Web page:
Carbombing attack in Iraq 370.
BAGHDAD - Car bombs ripped through busy streets and markets
in Iraq on Monday, killing at least 60 people in predominantly Shi'ite areas in
some of the deadliest violence since Sunni insurgents stepped up attacks this
The 17 blasts, which appeared to be coordinated, were concentrated
on towns and cities in Iraq's mainly Shi'ite south, and districts of the capital
where Shi'ites live.
Militant groups including al Qaeda have increased
attacks in recent months in an insurgency against the Shi'ite-led government as
a civil war in neighboring Syria heightens sectarian tensions.
violence has raised fears of a return to full-blown intercommunal conflict in a
country where ethnic Kurds, majority Shi'ites and Sunni Muslims have yet to find
a stable way of sharing power.
In Baghdad's Shi'ite stronghold of Sadr
city, police and witnesses said a minivan drew up to a group of men waiting by
the side of the road for day work, and the driver told them to get in before
detonating an explosive device in the vehicle.
"The driver asked
laborers to get into the van, then he disappeared and minutes later the truck
exploded, flinging the laborers' bodies back," said Yahya Ali, a worker who was
"Somebody tell me please why poor laborers are
targeted? They want only to take food to their families!" Monday's attacks
underscore deteriorating security in Iraq, where nearly 4,000 people have been
killed since the start of the year, said violence monitoring group Iraq Body
Count. In July, more than 810 people were killed in militant
"I am deeply concerned about the heightened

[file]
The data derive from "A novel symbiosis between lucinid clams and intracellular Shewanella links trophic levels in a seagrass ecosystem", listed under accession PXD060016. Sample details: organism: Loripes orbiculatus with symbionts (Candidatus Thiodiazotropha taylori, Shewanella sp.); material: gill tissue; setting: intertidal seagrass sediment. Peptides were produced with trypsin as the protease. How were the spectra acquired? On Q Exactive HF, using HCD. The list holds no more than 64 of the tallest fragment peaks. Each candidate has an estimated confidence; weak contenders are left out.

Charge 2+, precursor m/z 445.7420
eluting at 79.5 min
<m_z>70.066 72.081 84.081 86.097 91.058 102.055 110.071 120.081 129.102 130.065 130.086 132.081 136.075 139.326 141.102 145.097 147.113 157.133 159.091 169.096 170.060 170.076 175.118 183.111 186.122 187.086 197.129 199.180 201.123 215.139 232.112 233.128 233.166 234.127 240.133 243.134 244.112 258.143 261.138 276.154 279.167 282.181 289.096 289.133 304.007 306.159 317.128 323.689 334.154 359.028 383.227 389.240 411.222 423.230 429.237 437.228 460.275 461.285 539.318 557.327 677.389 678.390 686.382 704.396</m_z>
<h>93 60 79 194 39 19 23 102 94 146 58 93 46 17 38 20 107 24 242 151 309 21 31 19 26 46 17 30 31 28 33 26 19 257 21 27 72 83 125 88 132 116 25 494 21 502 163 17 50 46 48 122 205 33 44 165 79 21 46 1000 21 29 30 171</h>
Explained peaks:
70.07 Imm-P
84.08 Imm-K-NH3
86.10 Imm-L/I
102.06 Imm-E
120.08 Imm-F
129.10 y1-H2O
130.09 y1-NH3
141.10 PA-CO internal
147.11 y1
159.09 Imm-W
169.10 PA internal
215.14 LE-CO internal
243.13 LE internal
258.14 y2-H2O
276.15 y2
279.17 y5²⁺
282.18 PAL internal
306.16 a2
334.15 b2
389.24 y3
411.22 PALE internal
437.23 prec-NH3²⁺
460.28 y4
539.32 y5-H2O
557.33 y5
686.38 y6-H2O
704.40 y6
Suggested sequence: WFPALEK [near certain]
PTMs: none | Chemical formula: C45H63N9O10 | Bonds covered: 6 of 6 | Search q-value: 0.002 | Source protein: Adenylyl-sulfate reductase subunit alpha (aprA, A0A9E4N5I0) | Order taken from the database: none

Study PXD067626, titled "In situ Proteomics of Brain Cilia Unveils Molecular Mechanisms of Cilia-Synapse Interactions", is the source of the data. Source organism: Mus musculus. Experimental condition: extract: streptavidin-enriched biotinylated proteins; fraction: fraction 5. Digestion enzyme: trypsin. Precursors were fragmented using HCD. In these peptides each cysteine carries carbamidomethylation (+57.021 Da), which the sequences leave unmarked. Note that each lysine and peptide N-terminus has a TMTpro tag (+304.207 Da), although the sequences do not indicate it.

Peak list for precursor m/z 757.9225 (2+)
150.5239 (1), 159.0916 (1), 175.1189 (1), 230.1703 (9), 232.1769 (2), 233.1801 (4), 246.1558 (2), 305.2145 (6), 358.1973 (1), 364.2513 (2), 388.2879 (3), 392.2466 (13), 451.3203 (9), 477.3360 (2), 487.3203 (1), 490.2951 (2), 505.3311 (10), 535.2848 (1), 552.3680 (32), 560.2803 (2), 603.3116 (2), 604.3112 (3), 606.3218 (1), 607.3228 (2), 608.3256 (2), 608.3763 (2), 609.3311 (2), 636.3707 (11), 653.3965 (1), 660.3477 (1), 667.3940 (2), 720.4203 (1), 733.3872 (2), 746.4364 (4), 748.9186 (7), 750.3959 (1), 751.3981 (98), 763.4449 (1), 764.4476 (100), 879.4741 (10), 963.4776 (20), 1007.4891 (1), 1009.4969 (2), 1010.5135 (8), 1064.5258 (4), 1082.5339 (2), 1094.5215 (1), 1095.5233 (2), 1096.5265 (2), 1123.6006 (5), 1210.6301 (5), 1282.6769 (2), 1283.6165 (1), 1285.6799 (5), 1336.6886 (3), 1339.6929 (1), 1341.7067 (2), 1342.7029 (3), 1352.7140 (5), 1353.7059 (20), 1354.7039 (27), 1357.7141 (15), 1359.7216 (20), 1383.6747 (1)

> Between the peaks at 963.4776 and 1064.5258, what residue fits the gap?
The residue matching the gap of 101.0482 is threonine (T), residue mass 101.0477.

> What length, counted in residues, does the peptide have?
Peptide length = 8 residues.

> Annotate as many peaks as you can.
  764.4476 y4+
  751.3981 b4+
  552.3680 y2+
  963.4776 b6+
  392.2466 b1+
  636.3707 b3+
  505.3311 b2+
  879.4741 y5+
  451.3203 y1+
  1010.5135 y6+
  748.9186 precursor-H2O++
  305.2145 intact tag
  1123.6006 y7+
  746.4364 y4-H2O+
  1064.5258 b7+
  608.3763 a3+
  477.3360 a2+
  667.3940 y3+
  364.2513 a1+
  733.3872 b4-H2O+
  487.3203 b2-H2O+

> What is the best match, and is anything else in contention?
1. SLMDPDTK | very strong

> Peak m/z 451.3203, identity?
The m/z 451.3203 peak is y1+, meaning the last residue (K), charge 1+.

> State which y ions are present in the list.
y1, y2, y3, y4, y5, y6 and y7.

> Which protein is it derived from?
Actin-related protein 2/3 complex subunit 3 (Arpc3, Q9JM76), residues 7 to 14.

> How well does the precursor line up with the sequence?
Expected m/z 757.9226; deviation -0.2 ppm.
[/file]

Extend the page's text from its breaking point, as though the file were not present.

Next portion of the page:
level of violence which carries the danger that the country falls back into
sectarian strife," said acting United Nations envoy to Iraq, Gyorgy
"Iraq is bleeding from random violence, which sadly reached
record heights during the holy month of Ramadan." At least 10 people were killed
when two car bombs blew up near a bus station in the city of Kut, 150 km (95
miles) southeast of the capital, police said.
Four more were killed in a
blast in the town of Mahmoudiya, about 30 km (20 miles) south of Baghdad, and
two bombs in Samawa, further south, killed two.
The rest of the bombings
took place across Baghdad, in the districts of Habibiya, Hurriya, Bayaa, Ur,
Shurta, Kadhimiya, Risala, Tobchi and Abu Dsheer.
An assault on Abu
Ghraib prison last week raised questions about the ability of Iraq's security
services to combat al Qaeda, which has been regrouping and striking with a
ferocity not seen in years.
"Today's attacks are closely linked with the
Taji and Abu Ghraib prison breaks, which have encouraged terrorist groups to
launch further attacks in areas of a specific sect to put more pressure on the
government and undermine security force morale", Hakim Al-Zamili, a senior
member of the security and defense committee in parliament, told
Insurgents have been recruiting from the country's Sunni
minority, which increasingly resents Shi'ite domination since the US-led
invasion toppled Saddam Hussein, a Sunni, in 2003.
The Syrian conflict
has drawn Shi'ites and Sunnis from Iraq and beyond into battle against each
On Monday, a roadside bomb killed a senior police officer, his
aide and two guards when it hit their convoy near Baiji, 180 km (112 miles)
north of the capital, and five roadside bombs targeted a police patrol in
Baghdad's Palestine Street.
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